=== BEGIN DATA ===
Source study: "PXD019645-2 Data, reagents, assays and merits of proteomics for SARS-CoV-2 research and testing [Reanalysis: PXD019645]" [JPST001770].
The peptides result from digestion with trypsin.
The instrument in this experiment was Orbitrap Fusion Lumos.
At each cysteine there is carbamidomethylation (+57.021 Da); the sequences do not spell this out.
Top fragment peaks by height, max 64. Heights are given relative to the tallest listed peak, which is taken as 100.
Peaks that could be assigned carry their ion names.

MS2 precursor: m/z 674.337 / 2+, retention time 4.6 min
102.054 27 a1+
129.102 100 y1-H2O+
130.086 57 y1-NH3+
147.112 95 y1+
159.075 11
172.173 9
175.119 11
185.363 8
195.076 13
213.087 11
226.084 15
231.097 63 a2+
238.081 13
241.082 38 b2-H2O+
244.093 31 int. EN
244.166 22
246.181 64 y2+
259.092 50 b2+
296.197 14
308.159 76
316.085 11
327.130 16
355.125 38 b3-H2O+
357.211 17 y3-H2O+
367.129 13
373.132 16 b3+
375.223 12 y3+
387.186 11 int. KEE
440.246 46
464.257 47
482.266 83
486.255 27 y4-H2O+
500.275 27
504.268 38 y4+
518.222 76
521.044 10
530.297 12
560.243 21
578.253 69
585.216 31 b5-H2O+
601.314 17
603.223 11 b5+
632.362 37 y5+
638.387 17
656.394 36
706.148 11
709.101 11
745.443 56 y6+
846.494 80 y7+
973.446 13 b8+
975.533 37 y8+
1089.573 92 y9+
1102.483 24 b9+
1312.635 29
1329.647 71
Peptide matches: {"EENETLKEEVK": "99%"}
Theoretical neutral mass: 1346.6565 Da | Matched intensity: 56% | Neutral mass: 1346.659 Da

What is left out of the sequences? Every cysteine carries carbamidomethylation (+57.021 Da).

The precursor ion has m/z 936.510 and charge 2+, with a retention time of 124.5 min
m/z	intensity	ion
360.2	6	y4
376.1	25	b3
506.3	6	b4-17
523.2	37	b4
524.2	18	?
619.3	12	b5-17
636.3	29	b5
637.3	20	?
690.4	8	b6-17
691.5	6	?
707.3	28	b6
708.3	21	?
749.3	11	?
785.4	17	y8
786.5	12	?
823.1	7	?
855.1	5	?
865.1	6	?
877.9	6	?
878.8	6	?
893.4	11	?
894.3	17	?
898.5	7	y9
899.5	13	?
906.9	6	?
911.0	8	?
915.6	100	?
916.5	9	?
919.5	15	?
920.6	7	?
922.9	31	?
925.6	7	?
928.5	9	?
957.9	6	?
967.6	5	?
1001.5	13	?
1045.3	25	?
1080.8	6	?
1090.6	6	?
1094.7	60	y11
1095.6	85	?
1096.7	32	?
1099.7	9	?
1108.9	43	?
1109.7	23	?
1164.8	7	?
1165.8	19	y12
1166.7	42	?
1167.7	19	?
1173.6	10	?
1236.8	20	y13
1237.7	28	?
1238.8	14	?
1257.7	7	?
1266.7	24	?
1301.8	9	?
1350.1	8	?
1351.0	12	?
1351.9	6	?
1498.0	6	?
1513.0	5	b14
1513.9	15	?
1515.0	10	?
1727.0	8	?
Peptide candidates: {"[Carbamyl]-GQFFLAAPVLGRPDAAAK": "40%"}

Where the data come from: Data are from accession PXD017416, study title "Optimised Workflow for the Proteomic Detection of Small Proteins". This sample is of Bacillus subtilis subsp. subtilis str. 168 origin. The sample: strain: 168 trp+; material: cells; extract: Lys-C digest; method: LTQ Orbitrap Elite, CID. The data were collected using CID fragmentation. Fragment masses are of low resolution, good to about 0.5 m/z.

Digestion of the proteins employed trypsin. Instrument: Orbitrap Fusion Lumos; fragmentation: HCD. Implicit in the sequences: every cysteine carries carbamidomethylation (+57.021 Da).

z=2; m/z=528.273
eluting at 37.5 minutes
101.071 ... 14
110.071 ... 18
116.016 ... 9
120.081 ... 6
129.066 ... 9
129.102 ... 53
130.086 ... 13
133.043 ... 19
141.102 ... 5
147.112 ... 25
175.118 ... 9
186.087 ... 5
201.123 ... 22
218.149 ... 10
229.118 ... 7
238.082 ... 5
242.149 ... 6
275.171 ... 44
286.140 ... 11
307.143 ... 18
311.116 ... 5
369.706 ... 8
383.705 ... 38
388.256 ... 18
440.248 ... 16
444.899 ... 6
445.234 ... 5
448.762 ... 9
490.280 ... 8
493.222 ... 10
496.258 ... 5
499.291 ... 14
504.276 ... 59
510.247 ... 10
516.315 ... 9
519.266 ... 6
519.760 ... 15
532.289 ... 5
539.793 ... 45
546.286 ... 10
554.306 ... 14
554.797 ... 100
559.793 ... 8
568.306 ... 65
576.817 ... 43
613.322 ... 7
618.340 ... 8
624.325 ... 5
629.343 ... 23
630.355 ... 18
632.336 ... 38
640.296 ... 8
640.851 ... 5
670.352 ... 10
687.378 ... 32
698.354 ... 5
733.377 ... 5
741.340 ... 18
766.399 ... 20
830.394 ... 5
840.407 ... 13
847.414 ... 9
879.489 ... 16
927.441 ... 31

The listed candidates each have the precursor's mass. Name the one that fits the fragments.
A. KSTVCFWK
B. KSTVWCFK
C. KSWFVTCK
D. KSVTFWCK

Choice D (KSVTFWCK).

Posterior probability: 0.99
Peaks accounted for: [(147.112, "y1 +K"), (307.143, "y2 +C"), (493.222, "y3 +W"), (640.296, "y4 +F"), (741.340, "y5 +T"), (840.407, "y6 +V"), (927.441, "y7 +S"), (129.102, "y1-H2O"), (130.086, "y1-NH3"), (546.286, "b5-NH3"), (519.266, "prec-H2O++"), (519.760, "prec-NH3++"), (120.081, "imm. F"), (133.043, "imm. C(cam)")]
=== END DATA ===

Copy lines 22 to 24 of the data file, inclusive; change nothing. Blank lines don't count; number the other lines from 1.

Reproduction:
244.093 31 int. EN
244.166 22
246.181 64 y2+